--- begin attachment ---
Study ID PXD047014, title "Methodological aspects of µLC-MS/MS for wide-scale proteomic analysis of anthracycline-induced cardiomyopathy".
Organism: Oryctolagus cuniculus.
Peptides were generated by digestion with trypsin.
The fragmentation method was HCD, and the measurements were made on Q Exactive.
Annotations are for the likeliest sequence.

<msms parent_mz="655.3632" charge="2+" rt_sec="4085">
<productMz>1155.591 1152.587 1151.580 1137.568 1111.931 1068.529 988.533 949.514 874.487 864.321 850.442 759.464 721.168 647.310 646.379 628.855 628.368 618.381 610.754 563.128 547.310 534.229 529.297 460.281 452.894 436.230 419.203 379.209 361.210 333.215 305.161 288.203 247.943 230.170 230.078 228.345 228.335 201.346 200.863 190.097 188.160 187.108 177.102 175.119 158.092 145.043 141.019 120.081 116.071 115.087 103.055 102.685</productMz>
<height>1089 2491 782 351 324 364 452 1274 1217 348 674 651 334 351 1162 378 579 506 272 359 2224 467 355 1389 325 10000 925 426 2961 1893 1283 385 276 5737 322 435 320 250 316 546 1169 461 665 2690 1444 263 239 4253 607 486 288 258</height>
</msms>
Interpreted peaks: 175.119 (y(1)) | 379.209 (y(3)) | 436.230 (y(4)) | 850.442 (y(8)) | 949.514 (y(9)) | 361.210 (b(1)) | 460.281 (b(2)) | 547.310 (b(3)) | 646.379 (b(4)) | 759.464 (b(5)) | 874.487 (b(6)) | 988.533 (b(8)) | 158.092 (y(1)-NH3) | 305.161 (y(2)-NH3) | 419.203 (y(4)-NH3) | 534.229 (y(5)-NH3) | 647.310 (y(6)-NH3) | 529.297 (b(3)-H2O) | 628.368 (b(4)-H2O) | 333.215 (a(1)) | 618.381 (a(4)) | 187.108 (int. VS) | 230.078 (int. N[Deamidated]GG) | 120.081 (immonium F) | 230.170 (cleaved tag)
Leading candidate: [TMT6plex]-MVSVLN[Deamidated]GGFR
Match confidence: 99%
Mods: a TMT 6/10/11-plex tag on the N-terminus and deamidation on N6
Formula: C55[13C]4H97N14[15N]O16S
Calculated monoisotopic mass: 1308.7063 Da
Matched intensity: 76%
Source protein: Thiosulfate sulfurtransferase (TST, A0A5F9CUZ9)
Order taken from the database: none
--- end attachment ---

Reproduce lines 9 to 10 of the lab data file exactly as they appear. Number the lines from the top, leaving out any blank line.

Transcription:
</msms>
Interpreted peaks: 175.119 (y(1)) | 379.209 (y(3)) | 436.230 (y(4)) | 850.442 (y(8)) | 949.514 (y(9)) | 361.210 (b(1)) | 460.281 (b(2)) | 547.310 (b(3)) | 646.379 (b(4)) | 759.464 (b(5)) | 874.487 (b(6)) | 988.533 (b(8)) | 158.092 (y(1)-NH3) | 305.161 (y(2)-NH3) | 419.203 (y(4)-NH3) | 534.229 (y(5)-NH3) | 647.310 (y(6)-NH3) | 529.297 (b(3)-H2O) | 628.368 (b(4)-H2O) | 333.215 (a(1)) | 618.381 (a(4)) | 187.108 (int. VS) | 230.078 (int. N[Deamidated]GG) | 120.081 (immonium F) | 230.170 (cleaved tag)